One year before the botched mutiny, the AKP lost its parliamentary majority for the first time due to the success of the People’s Democracy Party (HDP), a left-wing party based primarily among the oppressed Kurds, but which won wider support among liberals and other minorities around Turkey. It was a sign that the discontent expressed in the Gezi Park uprising was still building.

The Erdoğan regime reacted by escalating the long-term war on the Kurds, carrying out scorched-earth assaults in the southeastern parts of the country that are predominantly Kurdish. Leaders of HDP, including presidential candidate Selahattin Demirtaş, were arrested and thrown in prison.

In the most recent snap election called for late June, Erdoğan continued to target the HDP, falsely linking party leaders to the coup attempt. He even threatened to have Demirtaş executed.

With the help of an alliance with the far-right Nationalist Movement Party, Erdoğan has rebuilt the AKP’s base of power, but his nationalist appeal has depended on Turkey continuing to experience economic growth based on the AKP’s pro-business model that attracts Western investment.

That’s what makes the financial upheaval and looming economic crisis so destabilizing.

Earlier this month, the government presented its 100-day action plan to begin its new term in office which promised more public-private partnerships in government projects, called for shutting down hospitals in low population regions and replacing them with smaller clinics, and marginally increased pensions though they will remain below the poverty line.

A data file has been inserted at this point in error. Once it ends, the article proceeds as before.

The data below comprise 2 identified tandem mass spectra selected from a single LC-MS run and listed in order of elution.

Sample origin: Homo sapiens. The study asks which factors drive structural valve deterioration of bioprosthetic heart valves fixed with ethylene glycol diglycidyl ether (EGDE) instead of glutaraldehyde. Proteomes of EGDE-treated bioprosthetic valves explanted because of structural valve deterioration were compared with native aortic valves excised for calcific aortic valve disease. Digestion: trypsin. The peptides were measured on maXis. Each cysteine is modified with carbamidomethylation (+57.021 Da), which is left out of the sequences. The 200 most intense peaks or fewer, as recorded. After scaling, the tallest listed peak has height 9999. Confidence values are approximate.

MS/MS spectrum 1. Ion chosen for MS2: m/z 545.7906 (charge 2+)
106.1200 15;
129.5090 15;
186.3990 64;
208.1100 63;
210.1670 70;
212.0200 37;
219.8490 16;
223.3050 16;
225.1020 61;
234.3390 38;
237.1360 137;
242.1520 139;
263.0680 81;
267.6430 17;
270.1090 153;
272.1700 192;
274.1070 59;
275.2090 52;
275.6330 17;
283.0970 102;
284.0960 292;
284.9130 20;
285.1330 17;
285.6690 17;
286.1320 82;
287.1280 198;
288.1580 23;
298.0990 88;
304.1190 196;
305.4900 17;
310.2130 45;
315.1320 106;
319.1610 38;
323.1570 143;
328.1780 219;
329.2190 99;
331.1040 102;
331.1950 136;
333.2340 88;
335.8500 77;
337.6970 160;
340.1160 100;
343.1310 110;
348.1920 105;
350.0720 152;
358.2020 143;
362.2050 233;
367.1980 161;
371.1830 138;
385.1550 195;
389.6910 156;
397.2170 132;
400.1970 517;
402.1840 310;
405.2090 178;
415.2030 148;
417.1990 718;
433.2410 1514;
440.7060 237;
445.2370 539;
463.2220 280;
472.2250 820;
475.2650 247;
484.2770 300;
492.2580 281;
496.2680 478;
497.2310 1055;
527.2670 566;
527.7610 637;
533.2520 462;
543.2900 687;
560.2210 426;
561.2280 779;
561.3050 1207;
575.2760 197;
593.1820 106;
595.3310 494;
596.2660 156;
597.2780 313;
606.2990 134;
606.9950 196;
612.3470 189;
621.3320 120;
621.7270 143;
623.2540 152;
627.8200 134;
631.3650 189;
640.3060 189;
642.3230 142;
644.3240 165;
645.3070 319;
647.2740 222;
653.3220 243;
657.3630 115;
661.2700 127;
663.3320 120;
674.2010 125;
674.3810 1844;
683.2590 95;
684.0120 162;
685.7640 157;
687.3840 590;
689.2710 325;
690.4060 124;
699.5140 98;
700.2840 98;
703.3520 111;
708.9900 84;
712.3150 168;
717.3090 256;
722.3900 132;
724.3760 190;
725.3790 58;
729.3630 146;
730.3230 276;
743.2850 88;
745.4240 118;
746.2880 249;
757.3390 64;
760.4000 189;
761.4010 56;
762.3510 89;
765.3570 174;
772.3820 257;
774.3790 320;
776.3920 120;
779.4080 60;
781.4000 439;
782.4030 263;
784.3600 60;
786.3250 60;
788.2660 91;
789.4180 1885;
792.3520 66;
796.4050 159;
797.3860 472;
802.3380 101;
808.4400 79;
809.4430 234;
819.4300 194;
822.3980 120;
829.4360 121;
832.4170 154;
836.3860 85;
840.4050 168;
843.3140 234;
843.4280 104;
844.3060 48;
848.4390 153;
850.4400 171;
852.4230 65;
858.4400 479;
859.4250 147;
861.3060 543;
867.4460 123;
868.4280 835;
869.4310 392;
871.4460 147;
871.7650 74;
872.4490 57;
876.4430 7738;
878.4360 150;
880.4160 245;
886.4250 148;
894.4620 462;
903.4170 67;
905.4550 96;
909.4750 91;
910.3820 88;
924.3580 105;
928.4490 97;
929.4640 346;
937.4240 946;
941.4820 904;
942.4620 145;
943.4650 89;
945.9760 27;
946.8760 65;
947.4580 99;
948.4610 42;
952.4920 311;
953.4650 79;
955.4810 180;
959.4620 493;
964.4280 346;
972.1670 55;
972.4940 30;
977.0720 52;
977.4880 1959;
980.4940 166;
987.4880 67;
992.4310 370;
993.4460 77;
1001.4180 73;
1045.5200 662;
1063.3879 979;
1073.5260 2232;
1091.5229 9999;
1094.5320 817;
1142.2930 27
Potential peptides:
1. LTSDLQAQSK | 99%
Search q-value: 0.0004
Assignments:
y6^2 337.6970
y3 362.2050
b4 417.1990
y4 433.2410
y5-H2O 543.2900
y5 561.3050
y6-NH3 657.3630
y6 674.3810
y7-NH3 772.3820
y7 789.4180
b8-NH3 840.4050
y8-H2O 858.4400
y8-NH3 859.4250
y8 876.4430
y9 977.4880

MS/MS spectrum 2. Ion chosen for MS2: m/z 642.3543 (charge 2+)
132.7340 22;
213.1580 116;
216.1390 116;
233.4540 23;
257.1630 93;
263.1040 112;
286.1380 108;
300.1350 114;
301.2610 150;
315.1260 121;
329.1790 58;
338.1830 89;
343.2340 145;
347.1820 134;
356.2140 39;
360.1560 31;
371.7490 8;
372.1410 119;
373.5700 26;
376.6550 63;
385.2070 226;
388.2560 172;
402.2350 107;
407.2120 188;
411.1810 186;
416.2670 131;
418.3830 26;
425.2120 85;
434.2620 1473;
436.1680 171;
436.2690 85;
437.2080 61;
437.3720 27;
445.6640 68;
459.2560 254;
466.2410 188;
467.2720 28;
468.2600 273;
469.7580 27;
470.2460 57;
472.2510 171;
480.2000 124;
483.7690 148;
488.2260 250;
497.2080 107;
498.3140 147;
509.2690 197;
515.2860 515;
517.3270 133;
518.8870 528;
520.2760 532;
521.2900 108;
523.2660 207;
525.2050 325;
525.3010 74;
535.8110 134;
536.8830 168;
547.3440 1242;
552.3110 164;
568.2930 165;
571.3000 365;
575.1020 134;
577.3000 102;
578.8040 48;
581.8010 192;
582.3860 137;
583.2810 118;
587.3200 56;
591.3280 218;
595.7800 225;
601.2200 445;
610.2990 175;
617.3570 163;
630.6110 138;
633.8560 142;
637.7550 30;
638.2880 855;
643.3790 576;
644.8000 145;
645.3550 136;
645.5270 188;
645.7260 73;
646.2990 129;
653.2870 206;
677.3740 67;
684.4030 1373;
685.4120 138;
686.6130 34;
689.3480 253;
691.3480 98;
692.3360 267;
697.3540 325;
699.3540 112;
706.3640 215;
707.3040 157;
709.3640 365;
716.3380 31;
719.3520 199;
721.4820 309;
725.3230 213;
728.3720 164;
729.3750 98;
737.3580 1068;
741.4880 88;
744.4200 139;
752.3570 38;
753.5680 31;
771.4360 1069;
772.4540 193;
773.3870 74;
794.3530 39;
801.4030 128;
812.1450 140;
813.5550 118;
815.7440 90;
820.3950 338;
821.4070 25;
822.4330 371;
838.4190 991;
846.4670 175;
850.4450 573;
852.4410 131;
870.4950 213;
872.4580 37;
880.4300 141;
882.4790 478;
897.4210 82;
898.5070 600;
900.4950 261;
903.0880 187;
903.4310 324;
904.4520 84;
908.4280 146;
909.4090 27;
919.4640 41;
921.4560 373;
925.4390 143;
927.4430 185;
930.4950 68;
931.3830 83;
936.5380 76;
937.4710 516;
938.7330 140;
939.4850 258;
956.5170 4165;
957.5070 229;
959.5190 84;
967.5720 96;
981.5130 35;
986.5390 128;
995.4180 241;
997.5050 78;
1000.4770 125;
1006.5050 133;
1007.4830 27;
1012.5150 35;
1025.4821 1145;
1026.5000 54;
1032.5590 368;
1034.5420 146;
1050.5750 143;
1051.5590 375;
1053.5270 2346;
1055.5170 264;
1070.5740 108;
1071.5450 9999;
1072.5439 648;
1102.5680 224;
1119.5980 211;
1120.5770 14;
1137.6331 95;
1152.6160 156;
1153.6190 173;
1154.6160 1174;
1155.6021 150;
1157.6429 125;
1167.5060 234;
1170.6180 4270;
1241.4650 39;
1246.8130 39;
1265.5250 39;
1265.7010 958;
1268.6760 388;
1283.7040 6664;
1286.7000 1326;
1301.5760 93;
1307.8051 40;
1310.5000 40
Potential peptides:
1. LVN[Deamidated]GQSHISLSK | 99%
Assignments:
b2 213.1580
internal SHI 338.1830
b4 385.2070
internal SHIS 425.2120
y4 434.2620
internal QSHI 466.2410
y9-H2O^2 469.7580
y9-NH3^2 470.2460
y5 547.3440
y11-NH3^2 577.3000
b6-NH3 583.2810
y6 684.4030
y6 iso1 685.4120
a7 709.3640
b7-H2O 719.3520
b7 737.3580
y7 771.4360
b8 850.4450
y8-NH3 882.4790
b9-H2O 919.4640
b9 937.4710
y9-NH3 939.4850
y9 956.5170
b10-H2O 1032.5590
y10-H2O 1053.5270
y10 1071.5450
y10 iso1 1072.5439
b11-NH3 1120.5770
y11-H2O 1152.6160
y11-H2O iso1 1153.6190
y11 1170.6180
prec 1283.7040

The new economic plan did little to win over international investors. The government has resisted standard monetary responses to inflation such as raising central bank interest rates. One reason for this might be that Erdoğan feared a move that might slow economic growth.

The Erdoğan regime will continue to rely on repression and control of the media, but they are also playing to nationalism by claiming that the currency crisis is caused by foreign governments. Turkey “will not lose the economic war,” the president said in a speech last week. “They might have their dollar, but we have our god.”

The AKP can rely on a higher level of popularity whipped up by nationalism. Erdoğan also benefits from the lack of any effective opposition to his rule within the mainstream.

The main opposition party, the Republican People’s Party (CHP), has been embroiled in infighting since the election between former presidential candidate Muharrem İnce and rival party leader Kemal Kılıçdaroğlu. İnce has been trying to get Kılıçdaroğlu to resign after a poor showing for the CHP, where İnce, as presidential candidate, managed to get more votes than the party itself.

On the left, the HDP, devastated by the impact of repression, has been unable to build on the mood of popular discontent against Erdoğan that was clear in the campaign and in the very narrow victory — almost certainly due to fraud — in the preceding referendum to give himself more power.

At their convention, HDP officials said the party would focus on the grassroots level rather than restrict itself to parliamentary politics. A statement by the imprisoned Demirtaş warned HDP members not to become passive and urged them to “get out of vacation mode.”

The pressures and turmoil caused by the currency crisis, along with a likely slowdown in international investment and trade, will contribute to a worsening economic situation for the working class.

This and the repression of the regime will dent the cult of personality that Erdoğan has tried to build up to win support among workers. But without an active opposition from below, his rule is unlikely to be ended on its own, even as the country’s economy approaches the brink.